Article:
Smart Entrepreneurs – Dumb Mistakes
[This article was originally posted on LinkedIn November 7, 2014]
My last post considered whether scientists were deluded and answered, ‘no’. In this post, I’m going to describe a situation where a very smart entrepreneur (with deep technical training) actually was deluded, as a result of confirmation bias. I do this because, in my experience, this is a common problem among technical entrepreneurs. To some extent, it’s necessary to believe in your product even if others do not. But, that does not mean that you should blindfold yourself.
As a reminder, confirmation bias is our tendency to focus on data that supports a pre-existing conclusion, and to discount or ignore data that contradicts it. A recent prominent example of this was the rant on CNN by weather channel founder John Coleman where he asserted that scientists find evidence of global warming because it secures them funding. Coleman is focusing on a hypothetical rational (which is true in some circumstances) for behavior that he disagrees with, rather than the actual data supporting global warming, because he doesn’t want to admit that it is actually happening.
In the case at hand, I was invited by a technical entrepreneur to participate in a new technology-based venture. I won’t go into detail on the technology, but in general terms it proposed to use quantitative measurement to augment a more subjective technique (relying on human inspection) to find and characterize flaws in a substance. The goal of the technology is to (a) detect more of the flaws earlier in the process than possible by simple inspection, and (b) obtain more specific information about which flaws needed to be remedied (reduce false positives) to avoid unnecessary and costly work to confirm whether the flaw was serious, and correct it if so.
This is a reasonably common thing to attempt, and when looking at the technology, there are a couple of obvious things to check. First, the technology must act with sufficient precision to differentiate the serious flaws from similar but harmless cosmetic flaws. Second, the populations of serious flaws and cosmetic flaws need to be sufficiently distinct that a measurement of sufficient precision can reliably distinguish between them. For this, three are three (somewhat obvious) cases:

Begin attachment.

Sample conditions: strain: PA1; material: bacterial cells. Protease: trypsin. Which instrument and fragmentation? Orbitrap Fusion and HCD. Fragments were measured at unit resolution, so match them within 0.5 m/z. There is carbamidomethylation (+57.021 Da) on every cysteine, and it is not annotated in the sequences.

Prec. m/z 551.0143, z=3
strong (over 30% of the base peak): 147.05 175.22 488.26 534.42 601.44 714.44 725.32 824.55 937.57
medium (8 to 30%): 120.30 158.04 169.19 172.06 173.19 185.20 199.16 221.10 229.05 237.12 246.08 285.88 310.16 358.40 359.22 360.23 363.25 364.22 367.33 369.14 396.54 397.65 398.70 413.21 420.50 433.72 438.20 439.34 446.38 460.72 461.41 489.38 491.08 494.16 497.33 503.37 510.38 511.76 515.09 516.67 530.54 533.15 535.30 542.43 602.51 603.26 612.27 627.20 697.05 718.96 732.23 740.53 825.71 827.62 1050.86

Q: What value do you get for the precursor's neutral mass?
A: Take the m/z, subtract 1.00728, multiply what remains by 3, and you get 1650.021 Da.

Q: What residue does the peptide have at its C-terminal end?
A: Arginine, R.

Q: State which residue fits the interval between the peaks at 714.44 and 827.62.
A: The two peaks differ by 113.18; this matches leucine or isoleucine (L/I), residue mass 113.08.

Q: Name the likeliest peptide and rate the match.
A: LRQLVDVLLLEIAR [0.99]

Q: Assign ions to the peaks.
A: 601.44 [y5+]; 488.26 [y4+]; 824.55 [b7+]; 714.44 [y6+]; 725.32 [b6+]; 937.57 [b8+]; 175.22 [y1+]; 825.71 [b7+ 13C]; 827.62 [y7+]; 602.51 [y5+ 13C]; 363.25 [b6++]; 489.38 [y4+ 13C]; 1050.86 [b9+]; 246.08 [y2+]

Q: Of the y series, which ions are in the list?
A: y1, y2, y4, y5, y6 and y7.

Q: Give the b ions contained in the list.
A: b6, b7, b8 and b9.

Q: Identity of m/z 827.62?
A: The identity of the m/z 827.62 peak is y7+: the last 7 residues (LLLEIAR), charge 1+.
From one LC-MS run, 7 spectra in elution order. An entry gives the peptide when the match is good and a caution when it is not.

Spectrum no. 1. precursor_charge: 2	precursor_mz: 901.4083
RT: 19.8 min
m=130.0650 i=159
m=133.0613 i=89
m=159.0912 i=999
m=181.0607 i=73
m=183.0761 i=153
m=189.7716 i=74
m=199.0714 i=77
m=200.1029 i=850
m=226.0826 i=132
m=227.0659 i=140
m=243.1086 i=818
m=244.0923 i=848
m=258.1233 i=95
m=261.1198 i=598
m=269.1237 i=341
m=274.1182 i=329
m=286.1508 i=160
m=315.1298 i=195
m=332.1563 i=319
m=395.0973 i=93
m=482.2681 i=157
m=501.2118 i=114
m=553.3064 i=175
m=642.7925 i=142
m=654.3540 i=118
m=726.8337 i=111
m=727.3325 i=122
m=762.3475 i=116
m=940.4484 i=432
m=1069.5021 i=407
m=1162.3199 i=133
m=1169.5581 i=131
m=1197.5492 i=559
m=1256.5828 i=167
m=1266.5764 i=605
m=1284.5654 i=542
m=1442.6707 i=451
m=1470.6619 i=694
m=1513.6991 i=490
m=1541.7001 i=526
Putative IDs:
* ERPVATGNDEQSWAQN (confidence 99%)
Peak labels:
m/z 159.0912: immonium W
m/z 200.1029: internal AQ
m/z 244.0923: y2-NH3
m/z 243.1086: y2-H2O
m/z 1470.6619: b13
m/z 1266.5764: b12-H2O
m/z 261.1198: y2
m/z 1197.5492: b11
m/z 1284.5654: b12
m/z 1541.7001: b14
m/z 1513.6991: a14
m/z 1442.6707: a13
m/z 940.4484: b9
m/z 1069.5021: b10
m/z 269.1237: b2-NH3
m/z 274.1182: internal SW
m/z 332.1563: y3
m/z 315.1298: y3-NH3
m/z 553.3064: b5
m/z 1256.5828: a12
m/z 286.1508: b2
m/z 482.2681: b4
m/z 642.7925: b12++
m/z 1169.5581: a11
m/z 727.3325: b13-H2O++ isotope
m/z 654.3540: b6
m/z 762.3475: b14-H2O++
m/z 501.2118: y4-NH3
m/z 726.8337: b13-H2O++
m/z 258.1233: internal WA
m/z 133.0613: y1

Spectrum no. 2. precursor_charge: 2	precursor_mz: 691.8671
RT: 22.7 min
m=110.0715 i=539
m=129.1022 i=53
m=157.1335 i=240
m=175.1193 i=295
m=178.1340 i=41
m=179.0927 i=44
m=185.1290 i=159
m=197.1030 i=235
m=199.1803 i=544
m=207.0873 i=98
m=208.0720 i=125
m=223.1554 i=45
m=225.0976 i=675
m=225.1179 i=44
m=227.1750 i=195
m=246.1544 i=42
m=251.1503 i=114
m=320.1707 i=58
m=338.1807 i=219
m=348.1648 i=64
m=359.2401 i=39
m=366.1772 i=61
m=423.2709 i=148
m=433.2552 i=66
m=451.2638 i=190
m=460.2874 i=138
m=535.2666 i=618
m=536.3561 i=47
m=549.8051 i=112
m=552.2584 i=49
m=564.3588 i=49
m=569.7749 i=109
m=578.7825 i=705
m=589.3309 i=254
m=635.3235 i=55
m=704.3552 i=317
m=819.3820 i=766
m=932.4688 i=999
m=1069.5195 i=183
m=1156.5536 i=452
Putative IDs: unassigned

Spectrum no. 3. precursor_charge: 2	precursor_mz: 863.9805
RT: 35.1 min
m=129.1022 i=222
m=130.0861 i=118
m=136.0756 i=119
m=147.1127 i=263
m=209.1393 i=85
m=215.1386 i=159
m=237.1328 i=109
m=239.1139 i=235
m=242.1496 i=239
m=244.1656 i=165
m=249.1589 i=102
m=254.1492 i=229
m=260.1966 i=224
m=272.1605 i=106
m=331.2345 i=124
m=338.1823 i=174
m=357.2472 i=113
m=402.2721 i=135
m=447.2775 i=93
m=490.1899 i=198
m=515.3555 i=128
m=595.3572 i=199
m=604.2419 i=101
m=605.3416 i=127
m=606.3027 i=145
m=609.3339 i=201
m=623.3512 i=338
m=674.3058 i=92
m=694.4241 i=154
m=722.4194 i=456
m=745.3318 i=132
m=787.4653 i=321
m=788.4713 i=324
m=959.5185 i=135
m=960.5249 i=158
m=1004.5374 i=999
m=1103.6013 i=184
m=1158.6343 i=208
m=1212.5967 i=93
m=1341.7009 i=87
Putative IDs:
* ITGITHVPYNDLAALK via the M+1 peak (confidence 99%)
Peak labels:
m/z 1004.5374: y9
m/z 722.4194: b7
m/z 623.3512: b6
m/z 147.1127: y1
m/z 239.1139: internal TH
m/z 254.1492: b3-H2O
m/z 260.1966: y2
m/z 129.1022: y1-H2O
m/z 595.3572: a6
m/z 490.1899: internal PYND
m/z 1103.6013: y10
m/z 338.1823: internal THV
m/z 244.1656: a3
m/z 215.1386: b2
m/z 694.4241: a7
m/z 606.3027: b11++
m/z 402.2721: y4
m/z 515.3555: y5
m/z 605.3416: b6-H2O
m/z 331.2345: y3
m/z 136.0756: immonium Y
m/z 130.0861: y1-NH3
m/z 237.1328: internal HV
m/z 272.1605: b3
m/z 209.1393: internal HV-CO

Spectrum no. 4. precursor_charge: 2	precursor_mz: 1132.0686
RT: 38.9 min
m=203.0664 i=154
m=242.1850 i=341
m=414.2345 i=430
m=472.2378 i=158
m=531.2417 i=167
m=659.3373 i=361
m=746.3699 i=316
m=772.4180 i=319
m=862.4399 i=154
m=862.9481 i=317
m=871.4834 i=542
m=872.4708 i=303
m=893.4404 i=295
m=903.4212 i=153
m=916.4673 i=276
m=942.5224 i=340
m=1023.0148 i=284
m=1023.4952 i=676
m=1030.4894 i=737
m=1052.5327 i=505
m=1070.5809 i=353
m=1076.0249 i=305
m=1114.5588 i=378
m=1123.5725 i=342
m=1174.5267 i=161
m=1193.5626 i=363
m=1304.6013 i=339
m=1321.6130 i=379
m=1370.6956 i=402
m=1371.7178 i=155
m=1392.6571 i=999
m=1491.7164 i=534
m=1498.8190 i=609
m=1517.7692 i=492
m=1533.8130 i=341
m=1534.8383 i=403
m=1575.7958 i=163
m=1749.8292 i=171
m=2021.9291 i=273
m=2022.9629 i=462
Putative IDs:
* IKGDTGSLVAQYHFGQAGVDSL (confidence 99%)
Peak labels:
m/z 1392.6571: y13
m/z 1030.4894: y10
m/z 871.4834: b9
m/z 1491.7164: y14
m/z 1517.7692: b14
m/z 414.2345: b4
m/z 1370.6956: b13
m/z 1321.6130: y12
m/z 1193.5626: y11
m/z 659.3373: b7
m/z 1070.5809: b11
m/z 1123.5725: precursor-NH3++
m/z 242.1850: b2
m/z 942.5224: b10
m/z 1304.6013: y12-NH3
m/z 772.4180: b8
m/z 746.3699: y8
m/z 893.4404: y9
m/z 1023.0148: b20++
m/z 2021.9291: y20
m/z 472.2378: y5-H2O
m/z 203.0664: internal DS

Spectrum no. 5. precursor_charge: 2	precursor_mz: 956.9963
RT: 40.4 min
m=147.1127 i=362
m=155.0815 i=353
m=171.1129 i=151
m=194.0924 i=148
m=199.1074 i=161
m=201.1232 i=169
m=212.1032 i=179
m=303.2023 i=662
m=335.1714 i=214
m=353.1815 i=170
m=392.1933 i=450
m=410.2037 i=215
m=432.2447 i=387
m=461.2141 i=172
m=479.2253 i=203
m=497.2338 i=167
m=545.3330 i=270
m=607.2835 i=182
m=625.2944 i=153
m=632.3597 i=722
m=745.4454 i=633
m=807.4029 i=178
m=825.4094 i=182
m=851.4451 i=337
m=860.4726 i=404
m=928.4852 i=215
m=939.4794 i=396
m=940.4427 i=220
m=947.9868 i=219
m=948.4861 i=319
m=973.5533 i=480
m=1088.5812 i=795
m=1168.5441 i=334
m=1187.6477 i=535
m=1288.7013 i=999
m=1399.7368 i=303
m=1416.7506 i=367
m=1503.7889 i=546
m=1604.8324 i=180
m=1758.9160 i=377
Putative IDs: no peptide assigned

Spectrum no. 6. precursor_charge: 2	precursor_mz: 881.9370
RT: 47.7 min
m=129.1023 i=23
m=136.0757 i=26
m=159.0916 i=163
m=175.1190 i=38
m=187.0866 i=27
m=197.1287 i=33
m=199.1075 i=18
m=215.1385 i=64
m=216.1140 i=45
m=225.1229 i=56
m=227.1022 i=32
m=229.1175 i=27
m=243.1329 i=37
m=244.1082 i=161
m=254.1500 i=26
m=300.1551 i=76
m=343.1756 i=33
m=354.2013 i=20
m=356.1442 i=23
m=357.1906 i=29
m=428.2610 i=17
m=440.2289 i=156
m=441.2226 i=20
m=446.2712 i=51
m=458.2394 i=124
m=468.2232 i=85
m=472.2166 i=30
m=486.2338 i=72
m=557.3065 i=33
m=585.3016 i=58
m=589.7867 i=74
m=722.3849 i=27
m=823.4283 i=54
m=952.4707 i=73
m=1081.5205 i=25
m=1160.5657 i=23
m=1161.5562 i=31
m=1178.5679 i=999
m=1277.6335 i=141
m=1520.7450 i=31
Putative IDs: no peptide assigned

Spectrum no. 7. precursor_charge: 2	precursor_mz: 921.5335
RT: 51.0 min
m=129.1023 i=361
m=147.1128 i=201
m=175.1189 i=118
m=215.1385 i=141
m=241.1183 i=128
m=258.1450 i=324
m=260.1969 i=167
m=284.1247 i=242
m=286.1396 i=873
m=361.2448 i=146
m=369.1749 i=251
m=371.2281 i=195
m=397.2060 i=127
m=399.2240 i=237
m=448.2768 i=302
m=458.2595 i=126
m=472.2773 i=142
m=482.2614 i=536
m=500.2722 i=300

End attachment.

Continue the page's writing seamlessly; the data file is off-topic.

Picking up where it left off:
Naturally, as part of coming up to speed on this technology, these two points were the first things on my mind. Taking part of a day to read some relevant literature, I focused on understanding the population of flaws.
I was helped in this by prior work on similar approaches. The prior work required more instrumentation, and was tied to a different type of non-destructive evaluation, etc., so it was not serious competition. But, it did provide a real-world case study. In a study of 120 observed flaws, 35 were found by full assay to be serious. And, in that study it developed that quantitative measurements of the target property in the population found overlap. With an arbitrary mid-point threshold, 4 serious flaws were rated as cosmetic (false negatives) and 3 cosmetic flaws were rated as serious (false positives). This meant that the underlying population of flaws had the third of the three distributions shown above. There would be no value of the property for which, regardless of the precision used, both false positives and false negatives could be avoided. The assay would be problematic no matter how good the technology.
Since the value proposition hinged upon the ability to avoid false positives yet (as it turns out) false negatives represented unacceptable risks—if actual flaws went undetected, the outcome could be catastrophic—I had to report to the entrepreneur that the prospects for the proposed approach were poor. The only way to reduce false positives would be to allow an increase in unacceptable false negatives. It was not a fault of the technology, the problem itself was such that this type of measurement was not suitable for the constraints (minimize false positives, permit no false negatives).